House GOP, OMB chief spar over Obama budget
WASHINGTON - The meeting began amicably enough, with handshakes, welcomes and appreciation. But the battle of words between House Budget Committee Chairman Paul Ryan, R-Wis., and acting director of the Office of Management and Budget, Jeffrey Zients, quickly heated up.
Zients didn’t expect to be in front of the committee Wednesday to defend President Barack Obama’s $3.8 trillion budget. Former OMB director Jack Lew, who was primarily responsible for preparing the budget and would have testified, was tapped Jan. 9 to become White House chief of staff.
“We understand that you are testifying on short notice, and we recognize the difficulty of that,” Ryan said. But Ryan quickly transitioned from opening pleasantries to savaging the budget that Zients, also OMB’s deputy director, helped to craft.
Ryan called the president’s budget a “stunning dereliction of duty,” for its lack of long-term deficit reduction and called into question the administration’s claim that the budget would reduce the deficit by $4 trillion over the next decade.
“I don’t know how one can claim that this budget achieves these things when this is something Congress already passed,” Ryan said.
Ryan was referring to the more than $2 trillion in savings enacted under last year’s Budget Control Act.
“Taking credit in this budget for the $2 trillion dollars that we’ve worked together to achieve I think makes a lot of sense,” Zients said.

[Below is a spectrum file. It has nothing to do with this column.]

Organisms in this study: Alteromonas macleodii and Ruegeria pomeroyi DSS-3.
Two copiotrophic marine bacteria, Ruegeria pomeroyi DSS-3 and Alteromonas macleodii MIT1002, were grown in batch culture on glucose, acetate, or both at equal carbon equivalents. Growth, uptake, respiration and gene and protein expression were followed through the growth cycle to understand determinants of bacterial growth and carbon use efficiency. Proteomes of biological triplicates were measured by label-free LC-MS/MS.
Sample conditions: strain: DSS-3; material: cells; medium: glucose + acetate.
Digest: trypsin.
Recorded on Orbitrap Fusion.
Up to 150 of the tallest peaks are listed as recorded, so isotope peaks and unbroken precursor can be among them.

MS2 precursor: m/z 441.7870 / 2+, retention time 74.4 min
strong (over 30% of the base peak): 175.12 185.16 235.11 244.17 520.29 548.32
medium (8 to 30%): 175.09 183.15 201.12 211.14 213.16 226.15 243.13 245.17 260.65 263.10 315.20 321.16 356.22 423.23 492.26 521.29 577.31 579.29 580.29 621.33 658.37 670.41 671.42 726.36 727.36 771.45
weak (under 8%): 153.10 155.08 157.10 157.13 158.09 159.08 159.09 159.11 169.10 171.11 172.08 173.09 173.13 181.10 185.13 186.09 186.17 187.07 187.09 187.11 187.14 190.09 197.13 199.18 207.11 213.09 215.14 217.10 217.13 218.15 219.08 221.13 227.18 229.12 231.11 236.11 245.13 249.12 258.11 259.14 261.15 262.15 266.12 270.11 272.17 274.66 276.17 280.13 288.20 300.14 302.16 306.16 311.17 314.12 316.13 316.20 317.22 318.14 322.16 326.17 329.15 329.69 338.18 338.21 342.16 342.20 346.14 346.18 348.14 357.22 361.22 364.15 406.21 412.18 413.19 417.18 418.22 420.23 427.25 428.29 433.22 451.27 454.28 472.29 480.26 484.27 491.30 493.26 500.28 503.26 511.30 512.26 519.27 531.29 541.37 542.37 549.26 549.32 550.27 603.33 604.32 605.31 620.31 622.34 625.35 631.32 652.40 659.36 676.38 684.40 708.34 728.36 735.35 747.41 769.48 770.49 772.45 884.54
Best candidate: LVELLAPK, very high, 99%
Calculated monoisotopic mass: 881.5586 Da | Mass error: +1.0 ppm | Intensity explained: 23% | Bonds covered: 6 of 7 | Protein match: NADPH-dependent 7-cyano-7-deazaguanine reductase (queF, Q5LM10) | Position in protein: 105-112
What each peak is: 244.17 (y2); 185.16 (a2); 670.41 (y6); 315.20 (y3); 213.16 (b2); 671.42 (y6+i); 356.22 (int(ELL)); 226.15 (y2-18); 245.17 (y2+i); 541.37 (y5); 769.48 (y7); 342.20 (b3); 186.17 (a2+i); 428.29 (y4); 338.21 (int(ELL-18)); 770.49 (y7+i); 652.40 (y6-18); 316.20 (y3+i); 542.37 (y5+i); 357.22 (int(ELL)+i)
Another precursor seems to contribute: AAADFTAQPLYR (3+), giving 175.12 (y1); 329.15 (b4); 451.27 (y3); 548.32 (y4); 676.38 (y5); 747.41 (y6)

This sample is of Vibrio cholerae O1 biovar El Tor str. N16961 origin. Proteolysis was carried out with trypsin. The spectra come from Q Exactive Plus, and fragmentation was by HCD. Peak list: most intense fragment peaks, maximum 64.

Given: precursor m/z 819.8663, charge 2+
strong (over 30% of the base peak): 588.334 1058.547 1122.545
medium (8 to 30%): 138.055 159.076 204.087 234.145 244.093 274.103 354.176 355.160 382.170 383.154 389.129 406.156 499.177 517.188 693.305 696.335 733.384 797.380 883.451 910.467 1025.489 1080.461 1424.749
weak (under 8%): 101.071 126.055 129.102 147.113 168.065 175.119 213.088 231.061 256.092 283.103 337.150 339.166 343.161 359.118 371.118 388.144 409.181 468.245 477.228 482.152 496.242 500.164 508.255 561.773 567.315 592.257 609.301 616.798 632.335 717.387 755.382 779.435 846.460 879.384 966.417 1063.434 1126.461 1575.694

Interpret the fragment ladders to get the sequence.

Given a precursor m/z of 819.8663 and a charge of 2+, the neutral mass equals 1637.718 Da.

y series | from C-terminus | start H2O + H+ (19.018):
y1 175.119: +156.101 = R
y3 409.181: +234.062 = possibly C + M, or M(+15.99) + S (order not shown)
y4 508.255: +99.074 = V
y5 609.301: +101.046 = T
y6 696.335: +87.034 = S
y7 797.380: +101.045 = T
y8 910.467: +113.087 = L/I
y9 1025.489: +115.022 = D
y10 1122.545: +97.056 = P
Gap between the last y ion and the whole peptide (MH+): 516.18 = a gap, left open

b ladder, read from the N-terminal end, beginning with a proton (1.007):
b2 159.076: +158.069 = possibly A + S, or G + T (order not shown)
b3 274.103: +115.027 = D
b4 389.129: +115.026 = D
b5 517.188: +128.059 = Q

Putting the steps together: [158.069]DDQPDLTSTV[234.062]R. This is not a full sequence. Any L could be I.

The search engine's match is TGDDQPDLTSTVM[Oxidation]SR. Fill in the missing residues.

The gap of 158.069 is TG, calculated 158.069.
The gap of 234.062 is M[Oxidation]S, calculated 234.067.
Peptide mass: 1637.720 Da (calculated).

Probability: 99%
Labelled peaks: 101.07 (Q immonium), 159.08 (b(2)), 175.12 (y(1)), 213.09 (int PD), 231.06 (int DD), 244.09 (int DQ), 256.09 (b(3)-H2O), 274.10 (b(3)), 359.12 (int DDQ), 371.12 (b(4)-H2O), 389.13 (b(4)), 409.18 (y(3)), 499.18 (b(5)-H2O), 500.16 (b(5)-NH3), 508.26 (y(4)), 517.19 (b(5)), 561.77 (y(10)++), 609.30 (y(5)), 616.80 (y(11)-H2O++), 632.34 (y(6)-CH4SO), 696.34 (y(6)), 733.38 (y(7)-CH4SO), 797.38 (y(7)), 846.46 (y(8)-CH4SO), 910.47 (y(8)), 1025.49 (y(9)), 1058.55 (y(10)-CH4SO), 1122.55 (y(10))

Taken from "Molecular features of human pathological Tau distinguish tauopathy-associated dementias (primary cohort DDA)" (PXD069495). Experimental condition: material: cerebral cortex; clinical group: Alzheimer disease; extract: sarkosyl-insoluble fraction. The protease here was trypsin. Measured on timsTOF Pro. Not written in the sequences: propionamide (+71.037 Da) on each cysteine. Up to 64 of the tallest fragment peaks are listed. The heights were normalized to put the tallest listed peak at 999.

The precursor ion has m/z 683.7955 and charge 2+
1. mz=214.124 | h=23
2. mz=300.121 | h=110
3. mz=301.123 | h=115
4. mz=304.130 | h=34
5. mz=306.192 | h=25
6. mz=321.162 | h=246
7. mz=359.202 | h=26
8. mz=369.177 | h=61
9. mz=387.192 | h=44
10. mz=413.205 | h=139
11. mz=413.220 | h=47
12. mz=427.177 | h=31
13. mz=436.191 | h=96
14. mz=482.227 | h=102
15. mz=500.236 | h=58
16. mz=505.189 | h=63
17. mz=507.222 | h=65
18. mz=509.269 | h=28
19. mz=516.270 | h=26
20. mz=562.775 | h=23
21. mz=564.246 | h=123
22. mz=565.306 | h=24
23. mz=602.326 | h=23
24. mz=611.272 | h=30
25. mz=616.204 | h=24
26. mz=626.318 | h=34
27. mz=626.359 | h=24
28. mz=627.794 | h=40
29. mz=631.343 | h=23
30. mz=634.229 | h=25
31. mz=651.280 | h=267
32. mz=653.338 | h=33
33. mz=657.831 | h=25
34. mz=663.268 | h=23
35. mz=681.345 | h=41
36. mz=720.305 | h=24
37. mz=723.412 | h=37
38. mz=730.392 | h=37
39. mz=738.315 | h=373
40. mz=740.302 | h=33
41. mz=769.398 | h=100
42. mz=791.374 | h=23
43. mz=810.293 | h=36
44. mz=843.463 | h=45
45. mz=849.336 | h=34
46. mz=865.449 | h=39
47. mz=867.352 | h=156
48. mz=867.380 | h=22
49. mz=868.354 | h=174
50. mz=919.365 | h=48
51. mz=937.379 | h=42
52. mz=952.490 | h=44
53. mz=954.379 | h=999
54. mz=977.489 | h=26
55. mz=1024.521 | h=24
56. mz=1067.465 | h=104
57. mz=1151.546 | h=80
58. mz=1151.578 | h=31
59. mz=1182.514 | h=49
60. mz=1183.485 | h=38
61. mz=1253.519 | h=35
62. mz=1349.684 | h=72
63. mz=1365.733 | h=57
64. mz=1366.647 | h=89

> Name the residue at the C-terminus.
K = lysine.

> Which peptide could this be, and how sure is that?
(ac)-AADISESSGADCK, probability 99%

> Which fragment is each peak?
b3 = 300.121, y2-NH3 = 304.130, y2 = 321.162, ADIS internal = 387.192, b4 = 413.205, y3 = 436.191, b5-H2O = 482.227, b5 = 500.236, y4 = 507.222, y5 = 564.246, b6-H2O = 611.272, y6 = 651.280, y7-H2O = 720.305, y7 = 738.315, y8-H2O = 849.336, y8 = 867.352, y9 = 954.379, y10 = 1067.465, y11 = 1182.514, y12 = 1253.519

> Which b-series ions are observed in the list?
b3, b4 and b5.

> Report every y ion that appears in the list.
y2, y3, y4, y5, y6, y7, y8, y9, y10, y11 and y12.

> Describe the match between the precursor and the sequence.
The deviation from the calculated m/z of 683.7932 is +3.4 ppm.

At several points, Zients and committee members talked over each other, including repeated requests not to interrupt each other.
Rep. Scott Garrett, R-N.J., and Zients were talking over each other for such an extended time that Ryan intervened.
“The time of the gentleman has expired; he’s obviously not going to answer the question,” Ryan said as Garrett and Zients sparred over when, if at all, the budget would become balanced under the president’s proposal.
Zients and Democratic committee members repeatedly emphasized fiscal and economic situations that Obama inherited from the Bush administration.
“When the president took office, he inherited the worst economic crisis since the Great Depression,” Rep. Chris Van Hollen, D-Md., said. “The economy was in total freefall, contracting at a rate of 8.9 percent.”
Zients said the primary focus of the budget is to help foster economic growth, which would aid in deficit reduction.
“Eight point three percent unemployment is completely unacceptable. The president is making investments to continue the job growth,” Zients said.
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